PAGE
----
Part of this is just raw politics, says Dean Baker, co-founder of the Center for Economic and Policy Research. Politicians tend to focus more on deficits when the other party controls the White House.

But Baker says the past few years have also brought a transformation in the way economists think about deficits.

Once, conventional wisdom said that too much federal borrowing would drive up interest rates, leading to higher inflation and reduced productivity, Baker says. But debt has soared in recent years, and interest rates are lower than ever, he notes.

“The classic story of why deficits are bad just hasn’t panned out,” Baker says.

He is among many economists now arguing that the quick collapse of the economy and the surge in layoffs is so serious that deficit concerns should be set aside.

“The amount of employment in the economy is going through the floor. And the deficit in that context … it’s almost a non sequitur. That’s not the sort of thing you should worry about,” Baker says.

Even MacGuineas, who’s something of a deficit hawk, agrees, saying times like these are precisely when the government needs to run deficits. But she says the government is that much less prepared to deal with the crisis because of deficits run up in good times, when it should have been paying off what it owed.

“It makes sense to borrow from the future today. We have a real emergency. But it also makes it harder for us to get our economy back on track once we get through this emergency,” MacGuineas says.

Copyright 2020 NPR. To see more, visit https://www.npr.org.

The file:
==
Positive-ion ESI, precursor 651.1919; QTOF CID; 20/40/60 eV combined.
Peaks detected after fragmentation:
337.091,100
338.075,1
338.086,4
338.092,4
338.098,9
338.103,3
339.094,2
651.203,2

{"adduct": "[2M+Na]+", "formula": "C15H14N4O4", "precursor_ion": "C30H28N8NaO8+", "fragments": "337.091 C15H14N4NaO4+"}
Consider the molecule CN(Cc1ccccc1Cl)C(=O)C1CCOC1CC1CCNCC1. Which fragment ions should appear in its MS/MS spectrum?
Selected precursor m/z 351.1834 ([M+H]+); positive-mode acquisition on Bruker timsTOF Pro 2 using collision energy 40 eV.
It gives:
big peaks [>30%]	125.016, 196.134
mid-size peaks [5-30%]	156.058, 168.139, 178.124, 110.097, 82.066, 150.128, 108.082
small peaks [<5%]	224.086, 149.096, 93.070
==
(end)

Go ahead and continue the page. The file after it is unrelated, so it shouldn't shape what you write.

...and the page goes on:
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Business

Bank of America Warns: ‘Deepest Recession on Record’ Headed Our Way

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stock market graph representing negative economic outlook

Bank of America released its latest economic outlook, and it’s absolutely frightening.

The bank predicts that the US economy stands at the beginning of three straight quarterly declines. It expects Q1 to shrink by 7%, followed by a 30% decline in Q2 and a 1% drop in Q3.

The bank says Q4 will see the return of a growing economy. They, however, said that this will only come after overcoming unimaginable pain. “We forecast the cumulative decline in GDP to be 10.4% and this will be the deepest recession on record, nearly five times more severe than the post-war average,” the bank’s analysts wrote. The report goes on to say that although they expect consumer spending to perk up in Q3, the effects of the coronavirus outbreak will linger as consumers “face job cuts and a significant negative wealth shock.”

Unfortunately for many of us hoping for a quick recovery, Bank of America isn’t alone in their pessimism.

Lowering Expectations